France and Germany have aligned against President Donald Trump following the announcement of travel ban by his government.
A spokesman for Chancellor Angela Merkel says the German leader believes the Trump’s travel ban on people from some Muslim-majority countries is wrong.
After meeting on Saturday, the foreign ministers of both nations, Jean-Marc Ayrault and Germany’s Sigmar Gabriel, said they hope to meet with the Secretary of State nominee Rex Tillerson. Ayrault said Trump’s order on Friday that banning refugees “can only worry us.”
“We have signed international obligations, so welcoming refugees fleeing war and oppression forms part of our duties,” the French minister said.
“There are many other issues that worry us,” he added. “That is why Sigmar and I also discussed what we are going to do. When our colleague, Tillerson, is officially appointed, we will both contact him.” Gabriel said offering refuge to the persecuted are western values that Europe and the United States share.
“Love thy neighbor is part of this tradition, the act of helping others,” he said. “This unites us, we Westerners.
“I think that this remains a common foundation that we share with the United States, one we aim to promote.”
Trump said the ban was necessary in preventing “radical Islamic terrorists” from entering the U.S. Merkel and Trump spoke on Saturday for the first time since his inauguration but there was no mention of the travel ban or refugees was mentioned in their joint U.S.-German statement following the call.
Germany’s dpa news agency quoted Merkel’s spokesman Steffen Seibert saying Sunday that “she is convinced that even the necessary, resolute fight against terrorism doesn’t justify putting people of a particular origin or particular faith under general suspicion.”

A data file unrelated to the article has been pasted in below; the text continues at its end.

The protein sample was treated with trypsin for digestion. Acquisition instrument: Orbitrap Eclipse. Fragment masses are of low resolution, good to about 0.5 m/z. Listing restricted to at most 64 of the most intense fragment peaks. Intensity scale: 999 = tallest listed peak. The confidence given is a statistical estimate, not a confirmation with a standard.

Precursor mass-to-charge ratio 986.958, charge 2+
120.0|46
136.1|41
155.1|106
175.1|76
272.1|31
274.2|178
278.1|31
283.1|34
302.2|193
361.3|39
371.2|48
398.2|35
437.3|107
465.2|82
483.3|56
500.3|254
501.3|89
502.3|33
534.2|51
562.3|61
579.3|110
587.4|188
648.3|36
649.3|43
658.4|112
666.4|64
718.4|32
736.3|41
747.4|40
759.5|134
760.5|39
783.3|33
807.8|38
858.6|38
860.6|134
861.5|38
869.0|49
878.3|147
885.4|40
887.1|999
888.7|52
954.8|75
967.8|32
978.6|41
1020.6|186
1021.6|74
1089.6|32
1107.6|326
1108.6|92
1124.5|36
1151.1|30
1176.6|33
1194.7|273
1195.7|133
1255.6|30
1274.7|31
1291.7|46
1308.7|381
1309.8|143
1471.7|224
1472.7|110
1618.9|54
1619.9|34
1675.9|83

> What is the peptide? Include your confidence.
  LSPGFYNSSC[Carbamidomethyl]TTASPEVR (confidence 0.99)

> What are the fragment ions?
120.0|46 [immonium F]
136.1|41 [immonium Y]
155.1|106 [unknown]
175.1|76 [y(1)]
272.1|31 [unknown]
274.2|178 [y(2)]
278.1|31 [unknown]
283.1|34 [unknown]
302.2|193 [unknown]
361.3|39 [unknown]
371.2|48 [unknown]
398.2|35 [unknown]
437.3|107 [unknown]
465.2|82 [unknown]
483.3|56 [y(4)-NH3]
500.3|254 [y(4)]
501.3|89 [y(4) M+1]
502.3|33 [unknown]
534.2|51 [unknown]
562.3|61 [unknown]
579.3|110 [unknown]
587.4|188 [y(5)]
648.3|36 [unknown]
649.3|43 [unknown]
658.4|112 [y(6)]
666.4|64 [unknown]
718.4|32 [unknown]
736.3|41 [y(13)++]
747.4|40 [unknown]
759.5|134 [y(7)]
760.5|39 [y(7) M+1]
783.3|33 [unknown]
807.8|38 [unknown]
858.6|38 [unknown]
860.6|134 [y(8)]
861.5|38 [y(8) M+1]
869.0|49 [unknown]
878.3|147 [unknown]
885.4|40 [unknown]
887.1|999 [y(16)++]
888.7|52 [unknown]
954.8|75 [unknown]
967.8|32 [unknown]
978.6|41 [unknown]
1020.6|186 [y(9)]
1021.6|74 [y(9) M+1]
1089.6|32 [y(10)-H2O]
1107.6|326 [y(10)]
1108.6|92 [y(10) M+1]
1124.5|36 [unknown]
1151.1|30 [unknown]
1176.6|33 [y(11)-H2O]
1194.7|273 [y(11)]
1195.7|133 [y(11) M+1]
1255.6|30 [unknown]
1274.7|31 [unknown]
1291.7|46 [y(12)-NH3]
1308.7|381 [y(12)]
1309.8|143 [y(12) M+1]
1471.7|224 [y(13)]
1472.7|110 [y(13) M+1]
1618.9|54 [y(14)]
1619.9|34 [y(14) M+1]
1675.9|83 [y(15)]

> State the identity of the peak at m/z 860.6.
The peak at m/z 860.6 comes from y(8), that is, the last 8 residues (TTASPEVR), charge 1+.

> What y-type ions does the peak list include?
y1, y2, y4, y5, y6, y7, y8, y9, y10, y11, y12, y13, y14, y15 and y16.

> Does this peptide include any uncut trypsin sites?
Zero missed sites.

A federal judge in New York has issued an emergency stay temporarily halting the removal of individuals detained after President Trump issued an order to ban immigrants from seven Muslim-majority countries from entering the U.S.
The move appears to mark the first successful legal challenge to the Trump administration and affects those who have arrived in the U.S. with previously approved refugee applications or were in transit with valid visas. Similar rulings were later issued in Virginia, Massachusetts and Washington state.
U.S. District Court Judge Ann Donnelly ruled in favor of a habeas corpus petition filed by the American Civil Liberties Union (ACLU) on behalf of two Iraqi men who were detained at John F. Kennedy International Airport on Friday after Trump signed his order.
Donnelly, who was nominated by former President Barack Obama and confirmed to her judgeship in 2015, ruled in the Eastern District of New York that "there is imminent danger that, absent the stay of removal, there will be substantial and irreparable injury to refugees, visa-holders, and other individuals from nations subject" to Trump's order.
“This ruling preserves the status quo and ensures that people who have been granted permission to be in this country are not illegally removed off U.S. soil," said Lee Gelernt, deputy director of the ACLU’s Immigrants’ Rights Project.